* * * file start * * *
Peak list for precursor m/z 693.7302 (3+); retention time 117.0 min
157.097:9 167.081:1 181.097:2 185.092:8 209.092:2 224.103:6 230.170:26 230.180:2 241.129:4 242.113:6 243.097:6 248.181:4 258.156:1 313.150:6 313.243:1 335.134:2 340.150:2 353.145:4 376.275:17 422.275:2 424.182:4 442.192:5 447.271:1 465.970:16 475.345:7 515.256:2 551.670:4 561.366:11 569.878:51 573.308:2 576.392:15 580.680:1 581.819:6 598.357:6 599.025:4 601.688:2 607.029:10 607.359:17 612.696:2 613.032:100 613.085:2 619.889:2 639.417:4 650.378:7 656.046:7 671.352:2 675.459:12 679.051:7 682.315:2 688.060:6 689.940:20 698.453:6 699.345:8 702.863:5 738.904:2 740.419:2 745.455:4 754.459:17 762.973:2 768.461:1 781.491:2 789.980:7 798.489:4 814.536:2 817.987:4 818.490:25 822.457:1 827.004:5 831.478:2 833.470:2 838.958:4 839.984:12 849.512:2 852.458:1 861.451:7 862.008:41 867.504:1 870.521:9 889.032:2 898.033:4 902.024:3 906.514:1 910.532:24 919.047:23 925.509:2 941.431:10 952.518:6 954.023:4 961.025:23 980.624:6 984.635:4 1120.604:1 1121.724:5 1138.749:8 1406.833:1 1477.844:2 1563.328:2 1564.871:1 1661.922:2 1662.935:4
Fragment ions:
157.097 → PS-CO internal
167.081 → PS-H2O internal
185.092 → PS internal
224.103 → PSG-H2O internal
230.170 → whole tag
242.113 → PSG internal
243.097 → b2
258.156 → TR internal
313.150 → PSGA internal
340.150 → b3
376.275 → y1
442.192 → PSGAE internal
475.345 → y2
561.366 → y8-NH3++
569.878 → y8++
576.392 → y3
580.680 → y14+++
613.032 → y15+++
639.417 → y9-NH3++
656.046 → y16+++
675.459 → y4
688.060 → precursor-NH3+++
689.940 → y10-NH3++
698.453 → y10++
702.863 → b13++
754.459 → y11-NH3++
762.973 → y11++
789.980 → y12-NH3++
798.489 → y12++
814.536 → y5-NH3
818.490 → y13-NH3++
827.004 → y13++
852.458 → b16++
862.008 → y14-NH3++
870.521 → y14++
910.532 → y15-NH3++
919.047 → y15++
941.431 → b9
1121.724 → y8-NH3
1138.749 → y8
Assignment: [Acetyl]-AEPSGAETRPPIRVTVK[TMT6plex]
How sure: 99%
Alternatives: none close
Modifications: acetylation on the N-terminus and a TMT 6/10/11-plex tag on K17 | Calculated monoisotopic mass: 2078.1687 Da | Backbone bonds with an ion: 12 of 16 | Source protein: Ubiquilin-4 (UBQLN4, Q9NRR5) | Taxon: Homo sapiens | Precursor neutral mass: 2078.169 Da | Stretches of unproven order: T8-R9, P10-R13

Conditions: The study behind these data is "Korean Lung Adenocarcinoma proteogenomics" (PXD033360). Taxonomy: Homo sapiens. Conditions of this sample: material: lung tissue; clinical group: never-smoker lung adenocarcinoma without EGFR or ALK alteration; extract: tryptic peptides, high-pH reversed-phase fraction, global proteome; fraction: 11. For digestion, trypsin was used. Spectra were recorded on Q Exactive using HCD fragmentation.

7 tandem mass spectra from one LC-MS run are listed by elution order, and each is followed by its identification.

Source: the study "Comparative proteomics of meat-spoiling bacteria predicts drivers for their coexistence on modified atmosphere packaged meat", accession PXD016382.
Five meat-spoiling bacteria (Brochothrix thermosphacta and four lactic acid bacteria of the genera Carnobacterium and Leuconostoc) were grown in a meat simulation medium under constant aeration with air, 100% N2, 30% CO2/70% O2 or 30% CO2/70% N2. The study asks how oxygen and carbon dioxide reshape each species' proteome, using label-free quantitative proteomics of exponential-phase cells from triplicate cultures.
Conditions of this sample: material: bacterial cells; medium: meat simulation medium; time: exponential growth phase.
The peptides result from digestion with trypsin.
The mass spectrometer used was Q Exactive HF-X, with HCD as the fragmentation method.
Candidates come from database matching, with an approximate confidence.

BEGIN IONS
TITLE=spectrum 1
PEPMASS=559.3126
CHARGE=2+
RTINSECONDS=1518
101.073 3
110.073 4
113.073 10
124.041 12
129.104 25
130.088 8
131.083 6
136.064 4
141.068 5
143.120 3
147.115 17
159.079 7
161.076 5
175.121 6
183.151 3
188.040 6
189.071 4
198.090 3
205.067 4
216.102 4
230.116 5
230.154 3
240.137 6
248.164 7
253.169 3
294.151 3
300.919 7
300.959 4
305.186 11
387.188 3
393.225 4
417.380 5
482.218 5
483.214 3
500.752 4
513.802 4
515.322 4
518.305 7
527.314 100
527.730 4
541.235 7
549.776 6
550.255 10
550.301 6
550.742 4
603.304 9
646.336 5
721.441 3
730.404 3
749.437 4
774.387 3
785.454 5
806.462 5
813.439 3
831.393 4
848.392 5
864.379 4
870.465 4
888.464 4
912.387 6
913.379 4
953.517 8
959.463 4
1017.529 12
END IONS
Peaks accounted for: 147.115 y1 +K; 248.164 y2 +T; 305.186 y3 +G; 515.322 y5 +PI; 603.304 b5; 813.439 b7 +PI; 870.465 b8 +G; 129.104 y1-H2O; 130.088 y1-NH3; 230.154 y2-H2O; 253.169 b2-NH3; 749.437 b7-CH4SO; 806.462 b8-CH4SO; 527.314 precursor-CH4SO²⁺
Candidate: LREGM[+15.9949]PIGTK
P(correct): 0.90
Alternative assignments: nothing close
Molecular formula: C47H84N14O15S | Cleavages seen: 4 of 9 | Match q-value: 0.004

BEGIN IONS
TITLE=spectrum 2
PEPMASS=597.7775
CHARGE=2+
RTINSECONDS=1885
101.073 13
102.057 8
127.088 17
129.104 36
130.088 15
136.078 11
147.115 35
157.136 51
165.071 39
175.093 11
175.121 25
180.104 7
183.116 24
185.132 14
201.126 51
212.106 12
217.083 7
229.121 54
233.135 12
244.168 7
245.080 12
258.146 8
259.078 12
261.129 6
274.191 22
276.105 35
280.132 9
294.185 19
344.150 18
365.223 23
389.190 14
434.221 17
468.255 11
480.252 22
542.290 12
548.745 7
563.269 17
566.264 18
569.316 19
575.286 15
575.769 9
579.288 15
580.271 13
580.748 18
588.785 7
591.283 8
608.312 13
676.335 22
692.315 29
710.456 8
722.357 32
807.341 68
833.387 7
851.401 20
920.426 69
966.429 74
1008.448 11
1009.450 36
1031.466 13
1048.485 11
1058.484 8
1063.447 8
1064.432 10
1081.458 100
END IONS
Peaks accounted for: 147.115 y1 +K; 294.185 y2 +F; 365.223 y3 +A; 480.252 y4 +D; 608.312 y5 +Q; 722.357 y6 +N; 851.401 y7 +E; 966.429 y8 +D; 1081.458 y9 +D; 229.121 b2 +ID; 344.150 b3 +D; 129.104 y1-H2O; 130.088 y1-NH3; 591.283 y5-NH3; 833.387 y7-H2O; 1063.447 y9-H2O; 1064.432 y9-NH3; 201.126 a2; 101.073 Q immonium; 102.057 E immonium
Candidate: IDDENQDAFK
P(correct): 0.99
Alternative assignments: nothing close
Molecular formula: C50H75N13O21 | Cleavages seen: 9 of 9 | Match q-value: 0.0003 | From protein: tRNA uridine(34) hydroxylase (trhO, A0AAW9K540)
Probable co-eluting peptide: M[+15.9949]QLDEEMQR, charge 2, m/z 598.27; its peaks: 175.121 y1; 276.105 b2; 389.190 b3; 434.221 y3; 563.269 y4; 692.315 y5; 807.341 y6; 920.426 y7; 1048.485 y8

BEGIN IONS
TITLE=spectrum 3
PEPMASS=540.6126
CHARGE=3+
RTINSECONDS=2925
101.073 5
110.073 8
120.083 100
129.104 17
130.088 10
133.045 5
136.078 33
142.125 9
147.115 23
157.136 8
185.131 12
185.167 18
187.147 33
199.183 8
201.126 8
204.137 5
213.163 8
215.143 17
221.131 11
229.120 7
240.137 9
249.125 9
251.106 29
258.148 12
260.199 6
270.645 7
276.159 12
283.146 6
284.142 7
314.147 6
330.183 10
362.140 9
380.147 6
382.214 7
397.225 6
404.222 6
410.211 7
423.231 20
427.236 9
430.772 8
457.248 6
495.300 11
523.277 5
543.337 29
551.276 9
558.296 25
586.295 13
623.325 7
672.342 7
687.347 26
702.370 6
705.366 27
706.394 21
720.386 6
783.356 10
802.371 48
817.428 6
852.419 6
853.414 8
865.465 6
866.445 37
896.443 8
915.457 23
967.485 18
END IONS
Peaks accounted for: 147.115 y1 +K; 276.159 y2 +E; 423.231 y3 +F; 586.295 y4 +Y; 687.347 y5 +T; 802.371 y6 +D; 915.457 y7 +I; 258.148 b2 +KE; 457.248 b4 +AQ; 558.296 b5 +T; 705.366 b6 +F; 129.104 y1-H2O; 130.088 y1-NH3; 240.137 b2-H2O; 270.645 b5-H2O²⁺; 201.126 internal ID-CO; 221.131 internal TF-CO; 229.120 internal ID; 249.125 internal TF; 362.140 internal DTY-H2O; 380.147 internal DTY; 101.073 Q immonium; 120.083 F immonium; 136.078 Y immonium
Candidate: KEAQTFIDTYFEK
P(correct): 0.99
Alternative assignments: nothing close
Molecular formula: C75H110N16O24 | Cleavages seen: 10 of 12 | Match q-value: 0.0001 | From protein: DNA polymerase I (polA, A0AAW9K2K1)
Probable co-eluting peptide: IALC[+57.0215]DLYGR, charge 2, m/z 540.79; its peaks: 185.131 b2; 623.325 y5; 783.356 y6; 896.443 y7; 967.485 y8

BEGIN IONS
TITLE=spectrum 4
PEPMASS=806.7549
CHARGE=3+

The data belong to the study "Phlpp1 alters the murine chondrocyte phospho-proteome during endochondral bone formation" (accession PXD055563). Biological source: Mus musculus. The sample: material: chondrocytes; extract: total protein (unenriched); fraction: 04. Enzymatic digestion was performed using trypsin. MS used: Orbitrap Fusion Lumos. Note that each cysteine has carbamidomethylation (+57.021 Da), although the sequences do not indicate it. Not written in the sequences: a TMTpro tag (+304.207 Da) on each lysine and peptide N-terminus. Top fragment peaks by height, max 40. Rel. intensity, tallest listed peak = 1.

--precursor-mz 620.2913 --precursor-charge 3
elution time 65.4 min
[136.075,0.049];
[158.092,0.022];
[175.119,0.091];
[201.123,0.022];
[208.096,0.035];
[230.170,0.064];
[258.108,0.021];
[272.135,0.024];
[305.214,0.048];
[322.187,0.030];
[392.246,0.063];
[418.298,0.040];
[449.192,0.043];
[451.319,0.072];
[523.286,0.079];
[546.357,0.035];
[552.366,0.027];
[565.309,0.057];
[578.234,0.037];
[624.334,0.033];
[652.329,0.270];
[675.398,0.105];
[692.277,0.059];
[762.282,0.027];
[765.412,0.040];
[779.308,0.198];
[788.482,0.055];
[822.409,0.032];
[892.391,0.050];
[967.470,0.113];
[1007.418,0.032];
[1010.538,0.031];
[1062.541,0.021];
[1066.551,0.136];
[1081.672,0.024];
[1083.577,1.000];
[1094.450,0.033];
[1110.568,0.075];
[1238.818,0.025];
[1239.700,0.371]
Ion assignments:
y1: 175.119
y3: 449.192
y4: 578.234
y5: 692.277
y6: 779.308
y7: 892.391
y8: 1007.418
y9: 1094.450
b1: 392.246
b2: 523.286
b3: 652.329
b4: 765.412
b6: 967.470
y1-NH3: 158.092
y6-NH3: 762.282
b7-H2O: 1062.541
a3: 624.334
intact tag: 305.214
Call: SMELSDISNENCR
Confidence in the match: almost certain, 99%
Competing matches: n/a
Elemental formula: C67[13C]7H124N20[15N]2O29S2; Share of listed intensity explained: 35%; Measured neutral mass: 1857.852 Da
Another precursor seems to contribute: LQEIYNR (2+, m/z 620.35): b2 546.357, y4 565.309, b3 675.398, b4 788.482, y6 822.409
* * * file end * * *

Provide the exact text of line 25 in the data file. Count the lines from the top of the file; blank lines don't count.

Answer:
688.060 → precursor-NH3+++